Henry Ford was originator of the automobile called the Model T. It was said to have brought more joy and happiness to mankind than any other contrivance. He invented the assembly line, both for affordable cars and farm tractors. He gave us the five-day work week, eight-hour work days, and a decent work wage. He was one of the world’s great innovators. He sold cars in any color you desired, as long as it was black.

Harvey Firestone organized the Firestone Tire and Rubber Company, a leading firm in the rubber industry. He developed a revolutionary tire design that required the rim to be purchased with the tire from Firestone. He had no takers in the marketplace until he approached Ford. The innovative tires added to Ford’s progressive car design. Ford’s rocketing success made Harvey Firestone a wealthy man. Many Ford cars to this day still come mounted on Firestone tires.

Burroughs is the name that might not ring a bell. He was an odd duck in a pond full of odd ducks. Take my word for it. He was an extremely intelligent and a well-known writer. He had also been a teacher. In the words of his biographer Edward Renehan, “Burroughs’ special identity was less that of a scientific naturalist than that of a literary naturalist with a duty to record his own unique perceptions of the natural world. The result was a body of work whose resonance with the tone of its cultural moment explains both its popularity at that time, and its relative obscurity since.” Burroughs could stir the pot a bit as he referred to other nature writers as “nature fakers.” For sure, he was an opinionated old coot.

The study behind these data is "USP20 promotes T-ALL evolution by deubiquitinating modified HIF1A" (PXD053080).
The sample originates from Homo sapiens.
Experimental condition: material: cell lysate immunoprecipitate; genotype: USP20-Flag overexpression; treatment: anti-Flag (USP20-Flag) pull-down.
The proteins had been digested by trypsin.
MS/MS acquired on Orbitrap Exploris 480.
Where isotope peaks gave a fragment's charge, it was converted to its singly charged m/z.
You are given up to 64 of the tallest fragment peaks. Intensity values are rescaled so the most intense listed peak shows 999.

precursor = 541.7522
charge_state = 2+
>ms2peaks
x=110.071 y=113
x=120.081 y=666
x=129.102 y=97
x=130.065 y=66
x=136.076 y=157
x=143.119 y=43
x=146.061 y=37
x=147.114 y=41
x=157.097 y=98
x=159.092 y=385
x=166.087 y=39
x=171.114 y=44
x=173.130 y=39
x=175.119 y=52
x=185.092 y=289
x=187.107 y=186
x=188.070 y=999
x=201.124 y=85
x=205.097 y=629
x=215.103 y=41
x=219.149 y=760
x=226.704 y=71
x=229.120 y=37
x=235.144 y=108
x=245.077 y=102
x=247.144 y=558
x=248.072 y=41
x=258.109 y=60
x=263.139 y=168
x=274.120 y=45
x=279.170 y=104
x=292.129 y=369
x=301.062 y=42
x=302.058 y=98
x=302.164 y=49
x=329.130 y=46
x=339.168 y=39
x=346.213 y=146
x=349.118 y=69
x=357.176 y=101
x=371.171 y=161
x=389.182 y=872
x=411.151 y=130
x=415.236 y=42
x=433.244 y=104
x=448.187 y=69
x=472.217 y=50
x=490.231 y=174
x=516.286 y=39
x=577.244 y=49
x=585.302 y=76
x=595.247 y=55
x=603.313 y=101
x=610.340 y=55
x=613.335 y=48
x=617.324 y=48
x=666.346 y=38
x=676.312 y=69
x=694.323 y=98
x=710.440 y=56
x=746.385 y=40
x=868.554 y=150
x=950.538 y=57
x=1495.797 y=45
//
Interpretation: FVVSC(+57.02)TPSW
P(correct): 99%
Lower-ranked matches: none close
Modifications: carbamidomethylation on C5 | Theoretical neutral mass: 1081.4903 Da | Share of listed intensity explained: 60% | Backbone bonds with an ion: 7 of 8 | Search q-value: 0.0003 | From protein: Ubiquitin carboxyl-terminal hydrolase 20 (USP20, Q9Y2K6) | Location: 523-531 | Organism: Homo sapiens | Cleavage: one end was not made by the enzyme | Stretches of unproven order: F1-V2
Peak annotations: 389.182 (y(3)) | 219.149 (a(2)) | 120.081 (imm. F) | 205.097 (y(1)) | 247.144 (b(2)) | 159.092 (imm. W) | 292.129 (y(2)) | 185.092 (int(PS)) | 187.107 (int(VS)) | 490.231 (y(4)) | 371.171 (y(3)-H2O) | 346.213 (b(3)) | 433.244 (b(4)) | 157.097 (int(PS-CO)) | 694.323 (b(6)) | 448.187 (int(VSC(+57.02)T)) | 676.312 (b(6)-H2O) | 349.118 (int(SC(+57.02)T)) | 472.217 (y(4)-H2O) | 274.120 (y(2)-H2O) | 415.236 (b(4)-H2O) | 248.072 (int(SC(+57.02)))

As “The Vagabonds” author Jeff Guinn relates, “In 1914 Henry Ford and naturalist John Burroughs visited Thomas Edison in Florida and toured the Everglades. The following year Ford, Edison, and tire maker Harvey Firestone joined together on a summer camping trip and decided to call themselves ‘The Vagabonds.’ They continued their summer road trips until 1925, when they announced that their fame made it too difficult for them to carry on.”